NEW YORK (Reuters) - Washington Mutual Inc, the largest U.S. savings and loan, posted a $3.33 billion second-quarter loss on Tuesday as souring mortgages forced it to set aside more money for loan losses.
The thrift’s deteriorating health prompted Moody’s Investors Service to say it may downgrade Washington Mutual to “junk” status. Shares of Washington Mutual fell in after-hours electronic trading.
Washington Mutual said its third straight quarterly loss was $3.34 per share, more than triple the $1.09 per share loss that analysts on average expected according to Reuters Estimates. Year-ago profit was $830 million, or 92 cents per share.
The net loss was $6.58 per share including a one-time adjustment tied to the thrift’s $7.2 billion capital raising in April from private equity firm TPG Inc and other investors.
Seattle-based Washington Mutual said its retail banking, mortgage and credit card units all lost money in the quarter. The thrift set aside $5.91 billion for loan losses, and said net charge-offs totaled $2.17 billion.
It has been one of the hardest hit among the largest U.S. lenders in the nation’s housing and credit crisis.
“We are planning for continued softness in housing for the next several quarters,” Chief Executive Kerry Killinger said in an interview. “The capital that we have in place is sufficient to manage through this period. We have no plans at this point to raise additional capital.”
Washington Mutual said it expects residential mortgage loan losses through 2011 to be “toward the upper end” of the $12 billion to $19 billion range it had forecast in April. Some analysts had predicted the losses might end up higher.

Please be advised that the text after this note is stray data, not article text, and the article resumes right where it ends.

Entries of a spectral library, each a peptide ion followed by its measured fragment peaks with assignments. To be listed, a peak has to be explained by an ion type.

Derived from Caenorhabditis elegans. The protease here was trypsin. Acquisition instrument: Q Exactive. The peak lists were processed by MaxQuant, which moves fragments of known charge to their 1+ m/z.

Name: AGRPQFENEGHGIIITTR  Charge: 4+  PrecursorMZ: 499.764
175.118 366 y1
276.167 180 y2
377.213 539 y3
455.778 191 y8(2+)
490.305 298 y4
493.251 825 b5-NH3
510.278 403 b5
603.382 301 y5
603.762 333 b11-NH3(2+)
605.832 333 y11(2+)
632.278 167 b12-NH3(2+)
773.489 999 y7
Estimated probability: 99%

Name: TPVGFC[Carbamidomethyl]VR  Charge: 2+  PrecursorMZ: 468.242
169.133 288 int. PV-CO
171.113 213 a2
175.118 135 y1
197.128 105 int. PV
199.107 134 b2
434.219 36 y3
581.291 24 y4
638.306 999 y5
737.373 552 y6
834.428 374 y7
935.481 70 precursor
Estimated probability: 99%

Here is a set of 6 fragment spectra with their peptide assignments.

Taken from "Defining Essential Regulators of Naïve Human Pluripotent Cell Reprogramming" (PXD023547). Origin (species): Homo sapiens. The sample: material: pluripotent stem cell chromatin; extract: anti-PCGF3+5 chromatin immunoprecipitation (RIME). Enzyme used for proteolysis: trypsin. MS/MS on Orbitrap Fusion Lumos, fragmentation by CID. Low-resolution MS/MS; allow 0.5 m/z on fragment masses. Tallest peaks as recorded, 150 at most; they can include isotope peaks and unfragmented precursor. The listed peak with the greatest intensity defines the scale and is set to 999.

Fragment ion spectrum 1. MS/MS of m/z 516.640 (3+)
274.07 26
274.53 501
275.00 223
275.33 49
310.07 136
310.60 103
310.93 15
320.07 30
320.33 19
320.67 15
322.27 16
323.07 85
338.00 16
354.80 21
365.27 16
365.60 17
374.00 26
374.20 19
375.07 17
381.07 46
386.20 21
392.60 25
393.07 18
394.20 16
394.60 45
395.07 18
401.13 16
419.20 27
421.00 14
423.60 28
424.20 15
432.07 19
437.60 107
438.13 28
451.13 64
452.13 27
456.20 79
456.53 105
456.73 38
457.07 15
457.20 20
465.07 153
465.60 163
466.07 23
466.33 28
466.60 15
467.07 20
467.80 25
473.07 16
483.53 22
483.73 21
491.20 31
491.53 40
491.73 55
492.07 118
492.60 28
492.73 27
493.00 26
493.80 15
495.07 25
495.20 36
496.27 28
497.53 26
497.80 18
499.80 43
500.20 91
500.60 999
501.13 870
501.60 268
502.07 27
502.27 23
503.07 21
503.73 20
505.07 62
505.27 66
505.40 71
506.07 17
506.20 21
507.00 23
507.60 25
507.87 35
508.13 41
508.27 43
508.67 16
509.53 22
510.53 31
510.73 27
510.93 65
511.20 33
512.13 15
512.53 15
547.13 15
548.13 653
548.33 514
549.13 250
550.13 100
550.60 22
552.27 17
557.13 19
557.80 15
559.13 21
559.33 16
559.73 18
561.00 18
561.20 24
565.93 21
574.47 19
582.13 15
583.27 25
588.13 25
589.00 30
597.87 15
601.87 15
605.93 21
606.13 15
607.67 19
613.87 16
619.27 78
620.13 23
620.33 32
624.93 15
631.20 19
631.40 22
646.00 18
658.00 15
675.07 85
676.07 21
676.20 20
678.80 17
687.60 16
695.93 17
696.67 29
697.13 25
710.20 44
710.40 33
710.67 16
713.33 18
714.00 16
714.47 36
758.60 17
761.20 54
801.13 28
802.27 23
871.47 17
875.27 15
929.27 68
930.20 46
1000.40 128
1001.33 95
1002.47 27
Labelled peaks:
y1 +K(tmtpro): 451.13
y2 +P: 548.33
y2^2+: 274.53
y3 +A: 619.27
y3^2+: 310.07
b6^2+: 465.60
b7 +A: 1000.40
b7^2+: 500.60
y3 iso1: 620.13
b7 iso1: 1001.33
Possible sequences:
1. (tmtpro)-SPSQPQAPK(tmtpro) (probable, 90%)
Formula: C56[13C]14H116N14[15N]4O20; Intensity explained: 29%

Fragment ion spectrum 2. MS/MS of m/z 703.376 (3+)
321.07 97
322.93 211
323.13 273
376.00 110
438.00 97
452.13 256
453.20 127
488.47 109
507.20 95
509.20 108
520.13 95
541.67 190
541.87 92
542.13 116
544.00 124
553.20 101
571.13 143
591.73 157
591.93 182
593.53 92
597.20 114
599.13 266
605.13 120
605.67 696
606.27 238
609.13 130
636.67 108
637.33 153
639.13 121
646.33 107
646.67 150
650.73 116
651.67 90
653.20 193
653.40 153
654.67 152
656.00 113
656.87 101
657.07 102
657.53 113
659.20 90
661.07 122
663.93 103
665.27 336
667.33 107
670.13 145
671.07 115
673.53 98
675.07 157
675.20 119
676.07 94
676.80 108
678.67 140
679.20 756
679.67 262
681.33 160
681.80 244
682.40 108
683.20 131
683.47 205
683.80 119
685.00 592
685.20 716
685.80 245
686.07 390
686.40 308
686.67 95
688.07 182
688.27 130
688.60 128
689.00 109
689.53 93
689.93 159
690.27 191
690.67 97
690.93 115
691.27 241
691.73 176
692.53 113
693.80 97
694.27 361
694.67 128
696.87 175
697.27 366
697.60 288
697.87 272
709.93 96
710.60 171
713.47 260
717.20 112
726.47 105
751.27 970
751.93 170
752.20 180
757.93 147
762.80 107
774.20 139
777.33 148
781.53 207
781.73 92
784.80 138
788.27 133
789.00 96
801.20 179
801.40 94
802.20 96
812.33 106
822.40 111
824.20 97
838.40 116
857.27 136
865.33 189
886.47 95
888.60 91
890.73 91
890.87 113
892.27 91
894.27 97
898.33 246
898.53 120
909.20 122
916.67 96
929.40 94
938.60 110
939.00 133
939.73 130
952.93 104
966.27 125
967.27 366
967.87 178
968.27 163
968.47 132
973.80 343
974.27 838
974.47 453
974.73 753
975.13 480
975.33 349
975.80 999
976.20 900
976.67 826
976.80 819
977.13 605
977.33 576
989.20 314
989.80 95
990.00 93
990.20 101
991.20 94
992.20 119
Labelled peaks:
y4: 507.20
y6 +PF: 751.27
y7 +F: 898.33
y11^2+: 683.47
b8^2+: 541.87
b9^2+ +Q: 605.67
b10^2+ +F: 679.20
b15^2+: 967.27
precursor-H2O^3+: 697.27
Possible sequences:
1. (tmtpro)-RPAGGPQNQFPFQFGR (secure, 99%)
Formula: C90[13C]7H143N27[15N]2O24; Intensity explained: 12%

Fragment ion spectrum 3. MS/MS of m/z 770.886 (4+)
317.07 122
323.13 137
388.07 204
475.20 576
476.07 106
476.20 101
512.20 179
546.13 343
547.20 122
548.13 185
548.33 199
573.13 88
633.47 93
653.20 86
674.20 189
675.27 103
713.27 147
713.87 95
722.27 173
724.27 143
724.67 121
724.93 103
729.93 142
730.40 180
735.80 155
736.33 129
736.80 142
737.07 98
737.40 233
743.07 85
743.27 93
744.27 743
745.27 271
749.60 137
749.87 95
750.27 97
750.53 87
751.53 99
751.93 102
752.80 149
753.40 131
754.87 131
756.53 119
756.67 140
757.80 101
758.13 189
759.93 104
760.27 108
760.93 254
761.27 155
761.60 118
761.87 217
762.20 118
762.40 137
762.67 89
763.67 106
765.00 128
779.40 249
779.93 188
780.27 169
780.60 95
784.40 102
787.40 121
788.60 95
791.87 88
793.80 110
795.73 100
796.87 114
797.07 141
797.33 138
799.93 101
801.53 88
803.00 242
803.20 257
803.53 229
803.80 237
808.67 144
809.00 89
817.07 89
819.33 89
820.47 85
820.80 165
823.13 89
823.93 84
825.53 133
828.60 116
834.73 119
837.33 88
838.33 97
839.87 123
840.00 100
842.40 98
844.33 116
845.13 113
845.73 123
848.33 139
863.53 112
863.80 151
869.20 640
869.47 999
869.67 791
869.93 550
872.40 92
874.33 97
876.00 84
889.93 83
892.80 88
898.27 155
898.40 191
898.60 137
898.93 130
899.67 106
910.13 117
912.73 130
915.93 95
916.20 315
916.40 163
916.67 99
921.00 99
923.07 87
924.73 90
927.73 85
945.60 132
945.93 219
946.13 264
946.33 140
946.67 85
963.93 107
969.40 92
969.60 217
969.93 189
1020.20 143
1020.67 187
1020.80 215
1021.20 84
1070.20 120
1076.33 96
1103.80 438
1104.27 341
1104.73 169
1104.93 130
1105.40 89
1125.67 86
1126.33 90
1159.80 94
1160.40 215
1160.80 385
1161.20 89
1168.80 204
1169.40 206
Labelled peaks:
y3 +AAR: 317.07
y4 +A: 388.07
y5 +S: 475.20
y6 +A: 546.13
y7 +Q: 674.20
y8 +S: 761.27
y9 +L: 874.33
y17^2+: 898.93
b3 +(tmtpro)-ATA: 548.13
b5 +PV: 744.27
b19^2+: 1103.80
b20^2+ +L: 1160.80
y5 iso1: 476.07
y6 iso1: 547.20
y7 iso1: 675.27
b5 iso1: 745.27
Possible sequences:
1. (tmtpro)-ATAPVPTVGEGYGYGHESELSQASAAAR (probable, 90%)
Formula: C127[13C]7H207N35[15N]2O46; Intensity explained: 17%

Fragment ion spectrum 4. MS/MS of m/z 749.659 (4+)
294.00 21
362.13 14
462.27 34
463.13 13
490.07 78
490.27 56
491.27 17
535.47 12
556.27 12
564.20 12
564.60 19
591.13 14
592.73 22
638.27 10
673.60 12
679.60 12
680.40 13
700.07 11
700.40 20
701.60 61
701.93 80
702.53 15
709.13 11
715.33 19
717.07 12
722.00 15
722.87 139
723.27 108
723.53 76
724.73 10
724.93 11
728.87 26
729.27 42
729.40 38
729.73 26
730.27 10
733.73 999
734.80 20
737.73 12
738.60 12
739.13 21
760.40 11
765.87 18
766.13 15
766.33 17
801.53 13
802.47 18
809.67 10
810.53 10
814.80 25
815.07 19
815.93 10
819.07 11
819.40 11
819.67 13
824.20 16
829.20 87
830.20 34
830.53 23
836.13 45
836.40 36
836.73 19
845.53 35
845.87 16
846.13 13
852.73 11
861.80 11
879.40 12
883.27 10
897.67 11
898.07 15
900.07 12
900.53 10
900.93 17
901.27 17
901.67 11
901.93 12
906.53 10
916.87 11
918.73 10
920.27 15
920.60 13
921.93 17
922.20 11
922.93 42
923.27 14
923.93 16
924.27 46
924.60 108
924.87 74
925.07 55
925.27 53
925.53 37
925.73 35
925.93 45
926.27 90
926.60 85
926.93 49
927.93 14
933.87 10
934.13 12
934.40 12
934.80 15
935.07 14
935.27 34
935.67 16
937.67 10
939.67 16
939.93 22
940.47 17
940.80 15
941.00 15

The thrift expects its reserving for credit losses to peak this year, but cut its 2008 forecasts for growth in deposits and fee income, and boosting projected expenses.
Washington Mutual also said that Killinger, Chief Operating Officer Steve Rotella and Chief Financial Officer Tom Casey will not receive annual incentive payments under a company bonus plan, in light of its performance in 2008.
The thrift has cut 6,205 jobs this year, or 13 percent, leaving it with 43,198 employees. Analysts expect more cuts as Killinger tries to reduce expenses by $1 billion.
Killinger faces pressure to stanch losses and restore profit following an 86 percent plunge in Washington Mutual’s stock price in the last year.
Washington Mutual shares fell 21 cents to $5.61 in after-hours electronic trading. They closed regular trading up 34 cents at $5.82 on the New York Stock Exchange.
Moody’s said the falling stock price and declines in some deposit categories have resulted in “reduced financial flexibility,” making it tougher to raise additional equity.
The credit rating agency also projected “sizable” quarterly losses through 2009 for Washington Mutual.
Meanwhile, WaMu’s board, long considered loyal to Killinger, last month stripped him of his chairman’s post after shareholders voted at its annual meeting for a replacement.
Killinger has been chief executive since 1990, and became chairman the following year.
In the interview, Killinger said the thrift has a “very strong and very engaged board,” including the “welcome additions” of TPG founding partner David Bonderman and Continental Airlines Inc Chief Executive Larry Kellner, as a board observer.
“The board is absolutely committed to returning the company to profitability in as short a time as possible,” he said.
He declined to discuss speculation the thrift could be a takeover target. “The board has approved this comprehensive plan and instructed management to execute it,” he said.
In a July 22 letter to Chairman Stephen Frank, the employee pension plan of the American Federation of State, County and Municipal Employees demanded the removal of Killinger as chief executive and the resignation of two directors, citing the company’s financial performance and falling stock price.
A Washington Mutual spokesman declined immediate comment, saying he hadn’t reviewed the letter.
Washington Mutual said its mortgage unit lost $1.35 billion in the second quarter, while retail banking posted a $2.04 billion loss. Credit cards generated a $175 million loss, while profit in commercial banking fell 29 percent to $87 million.
The thrift Mutual said it ended the quarter with $309.7 billion of assets, and operates about 2,239 branches.
Additional reporting by Dan Wilchins; Editing by Gary Hill, Phil Berlowitz